Contributions made to a Roth 401 k account are post tax which is the opposite of a traditional 401k. But withdrawals from Roth 401 k are tax-free when made upon the age of retirement.
A Roth 401 k retirement savings plan allows a plan holder to grow his investments while saving for retirement without the need to pay taxes on dividends and capital gains. It is a combined feature of a 401k and a Roth IRA which is administered by the employer. Compared to a traditional 401k, contributions made to a Roth 401 k account are post tax but withdrawals made during the age of retirement are free from tax.
Individuals can access penalty-free and tax-free withdrawal of their contribution because the Roth 401k is funded by after-tax dollars. On the other hand, making withdrawal above 401k contributions is not allowed until the employee reaches 59 ½ years old and has held the account for at least 5 years, otherwise, any amount withdrawn that exceeds contribution are subject to a 10% penalty as well as income taxes.
Example: If an account holder has contributions amounting $25,000 to his Roth 401 k and $3,000 of gains, he is allowed to withdraw $25,000 without any penalties. Any amount from the gains will be penalized by 10% plus taxes.
Furthermore, account owners of Roth 401 k must take minimum distributions (withdrawals are required starting the age of 70 ½). This process is compulsory unless the owner of the account, even at the age of 70 ½ still works for the employer sponsoring the plan or if the account holder owns 5% of the company.
Benefits of a Roth 401 k
- Account owners can defer contribution up to $17,500 for 2014 or $23,000 (additional $5,500) for individuals 50 years or older. All contributions made to a regular 401k or 403b can reduce this limit.
Example: Plan holder under the age of 50 has $10,000 in his 401k plan in 2014. He can then only put $7,500 in the Roth account for that particular year.
- Tax deferred contributions are 100% immediately vested for the employees. If they leave their employer, their account can be allowed to rollover into a Roth IRA or even to a new Roth 401 k.
- Employer can make “matching” contribution for some plans (an example is the 5% match).
Example: An employee earns $50,000 and puts $4,000 to his 401k. A 5% match can be done by the employer, therefore contributing $2500 to the 401k (5% of the employee’s salary). In some cases, employer may only match 25% to 50% of the contribution made by the employee. However, the amount of matched contribution will be made on pretax basis.
- No penalty and taxes to the account holder when they make withdrawals from the account since the Roth 401 k are funded on post tax contributions. But withdrawals that are more than the amount of the contribution are not allowed unless the employees is in the age of 59 ½ years and the account itself has matured for at least 5 years. If withdrawals are to be done prior this age, a 10% penalty and income tax will be charged on the account holder.
- Even if plan participant is in a higher tax bracket during retirement compared when he is making his contributions to the Roth 401 k, this will result in the lower tax rate than he would normally pay in a regular (pre-tax) 401k.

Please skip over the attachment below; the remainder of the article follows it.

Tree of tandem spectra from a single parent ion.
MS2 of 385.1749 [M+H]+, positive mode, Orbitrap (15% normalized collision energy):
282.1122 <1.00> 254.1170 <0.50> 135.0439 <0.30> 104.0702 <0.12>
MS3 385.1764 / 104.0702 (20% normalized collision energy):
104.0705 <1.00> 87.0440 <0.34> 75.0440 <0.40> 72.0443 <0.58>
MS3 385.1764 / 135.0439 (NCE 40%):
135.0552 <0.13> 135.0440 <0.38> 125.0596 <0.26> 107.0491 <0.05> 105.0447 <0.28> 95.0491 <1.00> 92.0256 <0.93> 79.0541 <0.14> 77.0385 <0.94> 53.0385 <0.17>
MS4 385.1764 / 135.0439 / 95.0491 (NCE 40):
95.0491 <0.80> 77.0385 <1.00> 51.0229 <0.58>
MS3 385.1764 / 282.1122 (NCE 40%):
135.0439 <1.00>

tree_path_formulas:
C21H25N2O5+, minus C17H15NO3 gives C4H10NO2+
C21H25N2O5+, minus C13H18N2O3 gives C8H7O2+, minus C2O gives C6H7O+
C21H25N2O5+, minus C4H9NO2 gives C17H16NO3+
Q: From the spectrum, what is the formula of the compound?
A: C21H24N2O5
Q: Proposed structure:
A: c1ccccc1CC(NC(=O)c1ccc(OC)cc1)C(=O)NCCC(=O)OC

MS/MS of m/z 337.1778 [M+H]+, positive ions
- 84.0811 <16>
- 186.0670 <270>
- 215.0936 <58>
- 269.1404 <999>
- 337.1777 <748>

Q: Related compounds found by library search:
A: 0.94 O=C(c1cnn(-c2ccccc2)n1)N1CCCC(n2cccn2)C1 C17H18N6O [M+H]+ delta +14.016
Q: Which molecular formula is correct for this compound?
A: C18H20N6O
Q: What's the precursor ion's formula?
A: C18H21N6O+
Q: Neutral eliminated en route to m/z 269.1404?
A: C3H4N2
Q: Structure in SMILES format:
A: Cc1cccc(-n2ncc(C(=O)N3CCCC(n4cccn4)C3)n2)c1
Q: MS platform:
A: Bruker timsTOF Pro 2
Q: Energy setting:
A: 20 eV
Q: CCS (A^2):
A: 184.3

Disadvantages of a Roth 401 k
- Conventional Roth 401 k has limited investment choices than an IRA. Furthermore, most 401k plans allow changes in investment for about once every quarter. This means, an account holder cannot make a quick move from his investment position. This is not the case however with the self-directed Solo 401k plan which offer unlimited investment options.
- A penalty of 10% with additional taxes will be charged if an individual makes early withdrawals of any amount exceeding the value of the contribution. Death of the employee, permanent disability, and separation from work by the age of 55 are few of the exemptions to the penalty rule.
- Roth 401 k account owners who have reached the age of 70 ½ before the 1st of April must start taking minimum distributions. Should the account owner prefer to leave the funds for his heirs, the Roth 401 k’s estate planning benefits will lack those offered by Roth IRA.
- Employers have the discretion whether or not to offer Roth 401 k. This normally happens when employers see it as a burden to pay administrative costs. Employers can also impose restrictions on who can participate on the plan. Employees that are not yet tenured, union members, part time workers, and non-US citizens are normally restricted by the employers to participate to Roth 401 k.
How to Start a Roth 401 k plan
Roth 401 k plans are sponsored by an employer. An employee gives authority to the employer to keep a portion of their salary to be placed in the plan. The human resource department of a company will provide information on how to start this kind of account with the employer.
When an employee leaves his work, he can choose to leave the Roth 401 k account with his previous employer. Normally a fee will be charged by the employer for managing an ex-employee’s Roth 401 k account. An account holder can also cash out the funds from his Roth 401 k but it would be considered as early withdrawal, therefore subject to a 10% penalty on any amount exceeding the total contribution. It is recommended to rollover the previous Roth 401 k account to new Roth 401k solo account or a Roth IRA.